Seismology: More than Earthquakes

Modern seismology is expanding from a solid Earth into an indispensable planetary and environmental discipline, says professor Gregor Hillers.

As a seismologist I am occupied with diverse Earth Science phenomena but at its core it is all about elastic wave propagation (in contrast to electromagnetic or gravity waves) in the Earth. These waves propagate in the solid Earth, and as acoustic waves in the oceans and in the atmosphere. They are excited by natural internal and external processes including earthquakes, volcanic activity, landslides, glacier and ice sheet dynamics, water runoff, bolides, and storms, by anthropogenic activity, but also by large mammals.

I find it interesting to image and monitor subsurface deformation processes that evolve on human time scales that are short compared to geological time scales. In our team we apply seismic data processing and numerical modeling to understand the properties and the functioning of systems such as fault zones, geoenergy systems, and ice sheets, and the interrelations with their environments. 

As an example of our multidisciplinary collaboration with other domain specialists, I have been working on a seismic imaging technique that uses the ambient noise wavefield to compile images of the subsurface structure and properties. The approach has been developed in ultrasound medical imaging. The analogy between modern dense seismic arrays that contain a large number of seismic stations and multi-element ultrasonic medical sensors supports this transfer. 

I share the above iconic image with you that was obtained from data collected in the Helsinki area (courtesy R. Courbis). It shows the propagation of Rayleigh surface waves in the 0.1 to 7.5 Hz frequency range. The fact that the image shows only one single line of arrival means that waves at all included frequencies travel with the same velocity of about 3 km/s. This is fast for surface waves at these frequencies, and the arrivals are typically much more fanned out. This peculiar linear feature is governed by the properties of the Earth’s crust in Finland. Doing seismology in Finland also means we tinker with the clean seismograms of the small earthquakes that occur in the Fennoscandian Shield to explore some fundamental wave propagation effects.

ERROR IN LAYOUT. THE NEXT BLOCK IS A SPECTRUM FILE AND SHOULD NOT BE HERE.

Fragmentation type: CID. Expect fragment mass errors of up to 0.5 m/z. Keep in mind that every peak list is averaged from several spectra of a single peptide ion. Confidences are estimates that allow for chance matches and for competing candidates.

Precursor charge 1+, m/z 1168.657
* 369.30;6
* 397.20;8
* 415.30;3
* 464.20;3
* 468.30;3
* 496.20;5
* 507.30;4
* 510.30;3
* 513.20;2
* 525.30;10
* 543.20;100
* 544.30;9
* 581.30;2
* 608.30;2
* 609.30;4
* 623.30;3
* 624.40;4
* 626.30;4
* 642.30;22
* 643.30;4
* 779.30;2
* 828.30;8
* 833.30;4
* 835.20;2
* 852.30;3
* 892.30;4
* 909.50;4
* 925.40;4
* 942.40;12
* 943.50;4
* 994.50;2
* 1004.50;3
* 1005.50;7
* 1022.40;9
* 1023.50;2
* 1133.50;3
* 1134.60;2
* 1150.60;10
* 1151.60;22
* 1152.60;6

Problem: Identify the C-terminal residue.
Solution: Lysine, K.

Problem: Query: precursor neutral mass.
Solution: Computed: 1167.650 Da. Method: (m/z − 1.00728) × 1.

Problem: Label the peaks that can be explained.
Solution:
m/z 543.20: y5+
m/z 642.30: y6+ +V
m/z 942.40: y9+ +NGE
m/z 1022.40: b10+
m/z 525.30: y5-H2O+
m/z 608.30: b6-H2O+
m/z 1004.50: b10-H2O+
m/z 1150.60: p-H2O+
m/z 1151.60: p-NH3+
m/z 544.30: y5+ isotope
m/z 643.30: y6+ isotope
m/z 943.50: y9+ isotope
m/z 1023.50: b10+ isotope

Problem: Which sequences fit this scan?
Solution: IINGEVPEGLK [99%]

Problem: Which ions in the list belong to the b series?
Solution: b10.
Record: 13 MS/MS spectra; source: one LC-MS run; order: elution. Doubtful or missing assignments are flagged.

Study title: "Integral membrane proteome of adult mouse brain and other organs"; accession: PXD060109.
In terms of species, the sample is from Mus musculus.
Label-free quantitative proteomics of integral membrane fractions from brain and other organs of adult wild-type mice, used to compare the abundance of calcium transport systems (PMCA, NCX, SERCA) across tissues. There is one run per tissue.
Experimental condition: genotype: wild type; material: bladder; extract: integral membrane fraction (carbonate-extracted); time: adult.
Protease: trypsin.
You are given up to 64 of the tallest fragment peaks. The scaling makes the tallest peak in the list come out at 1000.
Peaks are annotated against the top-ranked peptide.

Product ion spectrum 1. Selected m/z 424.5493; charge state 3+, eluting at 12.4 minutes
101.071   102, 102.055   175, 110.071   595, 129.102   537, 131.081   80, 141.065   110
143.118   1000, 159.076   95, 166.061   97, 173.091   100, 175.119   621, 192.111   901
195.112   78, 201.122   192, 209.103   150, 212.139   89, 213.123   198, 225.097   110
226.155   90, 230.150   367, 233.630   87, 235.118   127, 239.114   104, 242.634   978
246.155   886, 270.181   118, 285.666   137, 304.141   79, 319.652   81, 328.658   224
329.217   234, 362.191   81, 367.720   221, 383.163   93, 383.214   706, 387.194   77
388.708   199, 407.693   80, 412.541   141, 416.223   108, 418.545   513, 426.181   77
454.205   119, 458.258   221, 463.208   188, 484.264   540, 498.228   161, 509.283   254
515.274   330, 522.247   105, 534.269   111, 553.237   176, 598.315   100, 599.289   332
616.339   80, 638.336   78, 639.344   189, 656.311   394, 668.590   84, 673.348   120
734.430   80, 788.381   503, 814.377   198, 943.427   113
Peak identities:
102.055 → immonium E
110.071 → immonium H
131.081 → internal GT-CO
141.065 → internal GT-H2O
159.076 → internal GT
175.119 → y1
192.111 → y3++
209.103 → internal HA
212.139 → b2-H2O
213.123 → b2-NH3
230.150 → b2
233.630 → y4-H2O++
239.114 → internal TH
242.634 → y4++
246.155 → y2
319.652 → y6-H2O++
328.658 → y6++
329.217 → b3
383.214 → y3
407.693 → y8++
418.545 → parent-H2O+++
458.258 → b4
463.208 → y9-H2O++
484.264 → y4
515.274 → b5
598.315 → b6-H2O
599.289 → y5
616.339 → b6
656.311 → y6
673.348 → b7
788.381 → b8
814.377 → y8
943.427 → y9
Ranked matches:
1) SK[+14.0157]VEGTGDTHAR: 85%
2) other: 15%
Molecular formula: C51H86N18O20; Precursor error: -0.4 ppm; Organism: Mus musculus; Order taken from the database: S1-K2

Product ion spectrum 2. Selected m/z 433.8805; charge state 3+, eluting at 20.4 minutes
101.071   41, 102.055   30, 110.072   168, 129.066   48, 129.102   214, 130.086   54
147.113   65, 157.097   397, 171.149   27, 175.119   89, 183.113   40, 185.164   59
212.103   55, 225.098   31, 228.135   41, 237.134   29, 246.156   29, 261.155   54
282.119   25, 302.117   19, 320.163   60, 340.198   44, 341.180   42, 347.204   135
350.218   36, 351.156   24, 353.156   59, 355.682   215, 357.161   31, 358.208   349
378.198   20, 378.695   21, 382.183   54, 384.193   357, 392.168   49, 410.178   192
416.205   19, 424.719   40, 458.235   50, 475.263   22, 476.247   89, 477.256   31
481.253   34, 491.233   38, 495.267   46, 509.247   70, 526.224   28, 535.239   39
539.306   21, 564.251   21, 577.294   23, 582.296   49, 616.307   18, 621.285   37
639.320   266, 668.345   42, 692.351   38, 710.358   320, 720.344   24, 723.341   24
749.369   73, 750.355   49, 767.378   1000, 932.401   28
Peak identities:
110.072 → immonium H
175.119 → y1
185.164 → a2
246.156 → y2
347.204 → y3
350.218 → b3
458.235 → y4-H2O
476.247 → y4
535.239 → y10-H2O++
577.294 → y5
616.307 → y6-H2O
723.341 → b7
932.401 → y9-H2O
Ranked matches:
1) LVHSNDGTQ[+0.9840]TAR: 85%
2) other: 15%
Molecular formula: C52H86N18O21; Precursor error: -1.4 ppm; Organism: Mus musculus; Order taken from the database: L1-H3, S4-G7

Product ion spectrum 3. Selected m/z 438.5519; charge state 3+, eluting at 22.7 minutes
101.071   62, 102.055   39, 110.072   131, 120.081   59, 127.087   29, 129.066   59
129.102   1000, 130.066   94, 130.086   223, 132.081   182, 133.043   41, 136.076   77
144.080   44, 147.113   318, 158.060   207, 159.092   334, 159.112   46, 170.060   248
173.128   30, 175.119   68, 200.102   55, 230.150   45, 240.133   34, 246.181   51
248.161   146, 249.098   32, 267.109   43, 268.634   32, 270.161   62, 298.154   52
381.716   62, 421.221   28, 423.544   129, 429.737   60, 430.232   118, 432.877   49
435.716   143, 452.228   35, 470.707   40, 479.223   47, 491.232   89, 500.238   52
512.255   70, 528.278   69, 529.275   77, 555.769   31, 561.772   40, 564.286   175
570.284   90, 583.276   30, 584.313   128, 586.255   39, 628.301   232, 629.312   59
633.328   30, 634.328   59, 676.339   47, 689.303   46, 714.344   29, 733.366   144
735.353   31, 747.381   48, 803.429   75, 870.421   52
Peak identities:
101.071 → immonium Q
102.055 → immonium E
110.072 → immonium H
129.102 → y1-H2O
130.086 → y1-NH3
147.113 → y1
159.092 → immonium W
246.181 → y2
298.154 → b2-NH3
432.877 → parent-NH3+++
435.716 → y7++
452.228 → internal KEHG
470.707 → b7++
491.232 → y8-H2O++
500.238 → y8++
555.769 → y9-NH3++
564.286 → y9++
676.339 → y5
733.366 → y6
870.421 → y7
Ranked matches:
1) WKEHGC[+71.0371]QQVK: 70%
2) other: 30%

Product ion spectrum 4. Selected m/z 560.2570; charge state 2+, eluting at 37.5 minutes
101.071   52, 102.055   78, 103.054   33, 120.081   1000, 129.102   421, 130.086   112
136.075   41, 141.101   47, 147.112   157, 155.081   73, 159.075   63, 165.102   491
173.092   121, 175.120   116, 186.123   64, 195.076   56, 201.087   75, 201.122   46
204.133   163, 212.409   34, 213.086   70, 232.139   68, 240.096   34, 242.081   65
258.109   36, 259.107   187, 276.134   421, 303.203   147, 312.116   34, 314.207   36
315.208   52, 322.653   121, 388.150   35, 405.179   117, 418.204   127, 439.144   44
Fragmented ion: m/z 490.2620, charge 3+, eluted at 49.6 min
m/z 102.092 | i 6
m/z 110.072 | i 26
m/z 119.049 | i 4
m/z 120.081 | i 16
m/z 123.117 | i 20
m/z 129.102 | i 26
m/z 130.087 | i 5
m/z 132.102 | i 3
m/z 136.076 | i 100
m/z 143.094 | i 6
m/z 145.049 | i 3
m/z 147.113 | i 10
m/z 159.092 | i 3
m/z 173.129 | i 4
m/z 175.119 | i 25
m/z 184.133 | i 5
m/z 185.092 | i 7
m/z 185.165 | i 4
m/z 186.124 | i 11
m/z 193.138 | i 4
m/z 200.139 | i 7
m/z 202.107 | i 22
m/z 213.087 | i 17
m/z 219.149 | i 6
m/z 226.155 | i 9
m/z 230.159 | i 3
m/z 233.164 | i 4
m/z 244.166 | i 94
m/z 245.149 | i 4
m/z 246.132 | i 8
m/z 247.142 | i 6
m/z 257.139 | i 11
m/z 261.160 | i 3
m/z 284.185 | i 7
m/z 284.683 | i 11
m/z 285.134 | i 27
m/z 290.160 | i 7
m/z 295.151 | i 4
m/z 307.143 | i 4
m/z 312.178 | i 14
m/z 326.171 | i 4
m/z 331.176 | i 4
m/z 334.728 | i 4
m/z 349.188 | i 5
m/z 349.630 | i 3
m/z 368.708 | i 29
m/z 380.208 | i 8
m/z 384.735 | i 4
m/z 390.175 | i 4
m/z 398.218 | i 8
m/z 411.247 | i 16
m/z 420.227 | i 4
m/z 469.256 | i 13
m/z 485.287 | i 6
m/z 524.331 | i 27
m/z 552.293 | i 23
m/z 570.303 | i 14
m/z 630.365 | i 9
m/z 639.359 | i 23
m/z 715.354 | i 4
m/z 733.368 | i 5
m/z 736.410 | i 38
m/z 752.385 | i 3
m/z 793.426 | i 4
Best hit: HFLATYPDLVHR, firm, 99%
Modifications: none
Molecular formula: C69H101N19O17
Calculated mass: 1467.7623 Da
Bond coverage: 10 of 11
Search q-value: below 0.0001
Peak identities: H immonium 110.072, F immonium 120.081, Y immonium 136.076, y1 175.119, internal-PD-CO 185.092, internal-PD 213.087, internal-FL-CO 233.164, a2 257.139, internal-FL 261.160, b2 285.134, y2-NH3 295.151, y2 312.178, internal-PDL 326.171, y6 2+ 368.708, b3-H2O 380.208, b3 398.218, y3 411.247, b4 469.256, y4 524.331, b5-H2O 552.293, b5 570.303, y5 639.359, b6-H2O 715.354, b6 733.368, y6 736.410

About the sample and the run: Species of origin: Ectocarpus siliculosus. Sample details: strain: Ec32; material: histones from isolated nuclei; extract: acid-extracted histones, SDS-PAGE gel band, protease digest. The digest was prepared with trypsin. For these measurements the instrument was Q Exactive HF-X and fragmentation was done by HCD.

Where and how does the topic of your research have an impact?

You never know! I like to think that our method development and associated high-resolution results are interesting to be further developed and applied to various targets to help improve our understanding of what lies below. A better understanding of how the different spheres interact—solid Earth, hydrosphere, cryosphere, biosphere, atmosphere— seems similarly timely to support sound decision making.

What is particularly inspiring in your field right now?

These are interesting times—machine learning tools help us to analyze the ever increasing data volumes that are collected by a growing number of different sensors. Whale behavior is monitored using whale song sensed by ocean bottom telecommunication cables. Patterns of precursory signals observed in laboratory rock experiments and along fault zones can lead to insights into the preparatory phase of earthquakes. Observations of gravity waves excited by large earthquakes imply critical improvements of early warning systems. Seismic metamaterials tame otherwise damaging earthquake waves. Sensors deployed on Alpine glaciers, in Antarctica, and on floating sea ice reveal stunning deformation patterns. After placing seismometers on Earth and on the moon, planetary seismology has taken the next step by deploying an instrument on Mars. Taken together, its focus on elastic wave propagation is transforming seismology into an indispensable planetary and environmental discipline.

Gregor Hillers is Professor of Seismology at the Faculty of Science.

Newly appointed professors of the University of Helsinki will give their inaugural lectures on Wednesday, 29 May 2024, starting at 14.15.